Love and the Incredibly Old Man
A better title for this novel would have been “Sex and the Incredibly Old Man,” because there’s little love in this compendium of carnal adventures related by a 16th century Spanish conquistador.
Here’s the premise: The author receives a letter from a man who claims to be Ponce de Leon. Having discovered the Fountain of Youth five centuries ago, Ponce faked his death and lived under a series of aliases, shifting livelihoods and religions as required in order to protect the fountain through the years. Now the fountain has run dry, and Ponce is feeling his mortality. He needs someone to write his memoirs.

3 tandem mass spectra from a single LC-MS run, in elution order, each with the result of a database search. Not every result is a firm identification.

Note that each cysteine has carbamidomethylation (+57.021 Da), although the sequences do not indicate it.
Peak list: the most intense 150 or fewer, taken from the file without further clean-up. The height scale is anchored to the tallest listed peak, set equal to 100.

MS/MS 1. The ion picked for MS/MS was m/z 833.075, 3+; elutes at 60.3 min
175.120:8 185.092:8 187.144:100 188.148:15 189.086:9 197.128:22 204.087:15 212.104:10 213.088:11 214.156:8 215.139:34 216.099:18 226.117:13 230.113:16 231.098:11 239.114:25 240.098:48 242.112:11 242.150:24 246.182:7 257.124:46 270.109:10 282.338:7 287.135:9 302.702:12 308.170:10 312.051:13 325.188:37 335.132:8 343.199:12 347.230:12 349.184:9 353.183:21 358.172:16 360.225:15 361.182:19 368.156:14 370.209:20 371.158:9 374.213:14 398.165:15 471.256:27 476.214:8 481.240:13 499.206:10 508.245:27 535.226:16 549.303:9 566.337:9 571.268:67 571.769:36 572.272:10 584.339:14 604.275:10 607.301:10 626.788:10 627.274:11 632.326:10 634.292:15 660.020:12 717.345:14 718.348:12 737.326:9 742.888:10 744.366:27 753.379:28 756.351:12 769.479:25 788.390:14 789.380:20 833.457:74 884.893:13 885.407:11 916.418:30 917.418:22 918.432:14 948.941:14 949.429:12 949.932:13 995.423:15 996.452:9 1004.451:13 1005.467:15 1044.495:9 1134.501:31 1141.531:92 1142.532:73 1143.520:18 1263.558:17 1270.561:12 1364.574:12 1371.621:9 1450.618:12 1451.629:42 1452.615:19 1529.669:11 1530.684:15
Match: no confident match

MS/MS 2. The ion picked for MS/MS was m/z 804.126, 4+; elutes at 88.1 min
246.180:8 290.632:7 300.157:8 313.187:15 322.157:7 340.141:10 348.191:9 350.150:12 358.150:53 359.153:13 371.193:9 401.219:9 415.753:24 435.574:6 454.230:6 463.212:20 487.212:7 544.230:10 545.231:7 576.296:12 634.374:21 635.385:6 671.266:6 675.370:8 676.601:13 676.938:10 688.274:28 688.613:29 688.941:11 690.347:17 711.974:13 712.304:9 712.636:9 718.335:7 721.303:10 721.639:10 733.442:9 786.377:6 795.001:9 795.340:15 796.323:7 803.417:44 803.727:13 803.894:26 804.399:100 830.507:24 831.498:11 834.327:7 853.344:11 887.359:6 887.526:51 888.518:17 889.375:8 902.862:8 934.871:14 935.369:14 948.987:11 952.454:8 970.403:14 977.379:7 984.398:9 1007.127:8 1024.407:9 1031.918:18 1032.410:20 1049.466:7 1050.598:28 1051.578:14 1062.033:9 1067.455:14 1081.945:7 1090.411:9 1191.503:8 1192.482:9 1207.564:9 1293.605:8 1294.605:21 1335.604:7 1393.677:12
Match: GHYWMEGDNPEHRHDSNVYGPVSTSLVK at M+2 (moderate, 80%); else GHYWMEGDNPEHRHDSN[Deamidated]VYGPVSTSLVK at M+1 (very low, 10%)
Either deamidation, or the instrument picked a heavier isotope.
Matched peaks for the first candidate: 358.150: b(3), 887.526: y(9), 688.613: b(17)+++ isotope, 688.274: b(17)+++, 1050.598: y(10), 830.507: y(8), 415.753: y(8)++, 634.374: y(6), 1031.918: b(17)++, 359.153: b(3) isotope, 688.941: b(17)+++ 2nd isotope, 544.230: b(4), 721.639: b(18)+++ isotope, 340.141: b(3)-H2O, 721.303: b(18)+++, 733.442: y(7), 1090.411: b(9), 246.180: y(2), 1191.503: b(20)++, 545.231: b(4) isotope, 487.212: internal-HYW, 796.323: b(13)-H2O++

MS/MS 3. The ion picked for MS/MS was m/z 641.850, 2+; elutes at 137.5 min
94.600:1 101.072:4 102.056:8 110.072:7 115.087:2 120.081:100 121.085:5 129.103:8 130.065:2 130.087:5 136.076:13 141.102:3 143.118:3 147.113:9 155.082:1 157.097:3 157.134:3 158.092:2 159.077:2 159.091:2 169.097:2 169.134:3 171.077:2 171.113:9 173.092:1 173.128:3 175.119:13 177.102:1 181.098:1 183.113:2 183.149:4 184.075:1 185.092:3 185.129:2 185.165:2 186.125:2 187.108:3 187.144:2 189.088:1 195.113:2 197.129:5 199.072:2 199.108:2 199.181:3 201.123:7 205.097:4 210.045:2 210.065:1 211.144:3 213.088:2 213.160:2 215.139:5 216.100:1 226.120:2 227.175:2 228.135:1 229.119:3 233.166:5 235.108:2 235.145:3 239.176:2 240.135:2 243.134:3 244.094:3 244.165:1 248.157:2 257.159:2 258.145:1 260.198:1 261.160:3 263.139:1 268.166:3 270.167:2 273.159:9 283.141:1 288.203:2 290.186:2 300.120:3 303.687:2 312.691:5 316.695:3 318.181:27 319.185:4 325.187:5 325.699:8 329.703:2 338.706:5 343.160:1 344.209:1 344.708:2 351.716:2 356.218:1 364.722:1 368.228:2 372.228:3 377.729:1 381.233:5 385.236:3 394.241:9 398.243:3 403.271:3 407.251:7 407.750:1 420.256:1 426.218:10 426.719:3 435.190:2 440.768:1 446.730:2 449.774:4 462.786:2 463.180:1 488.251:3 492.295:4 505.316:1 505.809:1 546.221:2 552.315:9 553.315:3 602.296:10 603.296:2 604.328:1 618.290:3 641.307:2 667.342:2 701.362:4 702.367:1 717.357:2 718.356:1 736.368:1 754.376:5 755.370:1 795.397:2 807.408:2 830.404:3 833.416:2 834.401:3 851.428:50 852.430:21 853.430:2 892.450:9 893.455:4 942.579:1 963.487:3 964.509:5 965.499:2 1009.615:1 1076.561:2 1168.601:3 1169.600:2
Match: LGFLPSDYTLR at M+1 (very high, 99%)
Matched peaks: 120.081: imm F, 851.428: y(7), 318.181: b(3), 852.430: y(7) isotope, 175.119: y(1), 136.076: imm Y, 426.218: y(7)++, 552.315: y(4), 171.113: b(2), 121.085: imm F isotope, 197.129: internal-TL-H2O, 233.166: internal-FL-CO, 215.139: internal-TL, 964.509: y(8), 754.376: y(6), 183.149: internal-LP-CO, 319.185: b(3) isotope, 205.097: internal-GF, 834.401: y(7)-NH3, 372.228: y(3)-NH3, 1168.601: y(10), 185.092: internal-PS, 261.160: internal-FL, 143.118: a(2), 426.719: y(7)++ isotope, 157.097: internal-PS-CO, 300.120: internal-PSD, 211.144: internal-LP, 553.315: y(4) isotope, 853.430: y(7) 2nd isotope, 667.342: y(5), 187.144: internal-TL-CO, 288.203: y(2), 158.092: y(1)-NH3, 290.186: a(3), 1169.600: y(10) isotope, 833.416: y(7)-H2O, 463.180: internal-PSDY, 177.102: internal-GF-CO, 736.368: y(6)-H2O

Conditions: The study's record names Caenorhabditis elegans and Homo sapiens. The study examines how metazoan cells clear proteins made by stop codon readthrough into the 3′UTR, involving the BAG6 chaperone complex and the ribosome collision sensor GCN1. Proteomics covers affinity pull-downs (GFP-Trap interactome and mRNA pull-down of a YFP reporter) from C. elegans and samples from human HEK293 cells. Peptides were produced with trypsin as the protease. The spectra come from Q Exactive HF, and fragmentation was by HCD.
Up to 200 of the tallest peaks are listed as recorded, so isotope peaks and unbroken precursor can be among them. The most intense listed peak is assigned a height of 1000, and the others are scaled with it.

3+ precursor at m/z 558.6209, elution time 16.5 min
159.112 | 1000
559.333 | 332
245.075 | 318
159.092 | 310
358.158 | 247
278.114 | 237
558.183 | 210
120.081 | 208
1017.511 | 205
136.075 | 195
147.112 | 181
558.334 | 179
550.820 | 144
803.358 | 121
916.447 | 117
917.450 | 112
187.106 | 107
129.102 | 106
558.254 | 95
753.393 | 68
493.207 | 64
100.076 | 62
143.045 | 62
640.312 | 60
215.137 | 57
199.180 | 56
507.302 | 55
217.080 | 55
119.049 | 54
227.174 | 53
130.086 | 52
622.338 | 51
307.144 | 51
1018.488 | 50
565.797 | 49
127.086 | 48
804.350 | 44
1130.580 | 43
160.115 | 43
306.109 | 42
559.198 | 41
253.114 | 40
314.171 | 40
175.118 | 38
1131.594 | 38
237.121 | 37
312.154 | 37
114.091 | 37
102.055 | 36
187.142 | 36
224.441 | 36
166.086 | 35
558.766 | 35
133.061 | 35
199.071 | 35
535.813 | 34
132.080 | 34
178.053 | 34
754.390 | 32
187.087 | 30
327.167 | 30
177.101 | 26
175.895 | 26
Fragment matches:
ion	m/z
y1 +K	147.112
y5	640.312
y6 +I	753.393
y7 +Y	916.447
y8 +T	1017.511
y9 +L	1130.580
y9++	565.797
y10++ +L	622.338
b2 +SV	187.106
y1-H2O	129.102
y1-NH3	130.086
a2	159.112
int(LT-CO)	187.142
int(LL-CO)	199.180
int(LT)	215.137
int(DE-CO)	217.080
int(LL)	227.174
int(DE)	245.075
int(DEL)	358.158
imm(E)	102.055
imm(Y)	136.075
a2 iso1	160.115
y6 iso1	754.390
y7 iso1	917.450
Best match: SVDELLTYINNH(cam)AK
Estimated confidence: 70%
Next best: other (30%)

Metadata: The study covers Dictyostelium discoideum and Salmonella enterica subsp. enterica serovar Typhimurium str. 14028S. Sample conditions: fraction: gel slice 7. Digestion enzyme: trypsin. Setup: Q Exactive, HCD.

Five hundred years of history, yet all Ponce wants to talk about are his lovers. Spanish aristocrats, Native Americans, artists, actresses, whores, and other men’s wives—they all fall to their knees to worship him. Ponce insists that he “loves” every one of them: He also lies, cheats, denies them the secret of the fountain, and then abandons them when they notice he fails to age. This treatment of women is offensive enough, but it’s not the worst example of a subtle, insidious anger in this novel. What begins as a series of awkward metaphors—an attempt to thematically connect sex and religion—soon solidifies into something blatantly anti-Christian. The tipping point is a scene involving rosary beads and masturbation. After five hundred years, you’d think old Ponce might have learned something profound. Something about love, perhaps. Don’t look for it here.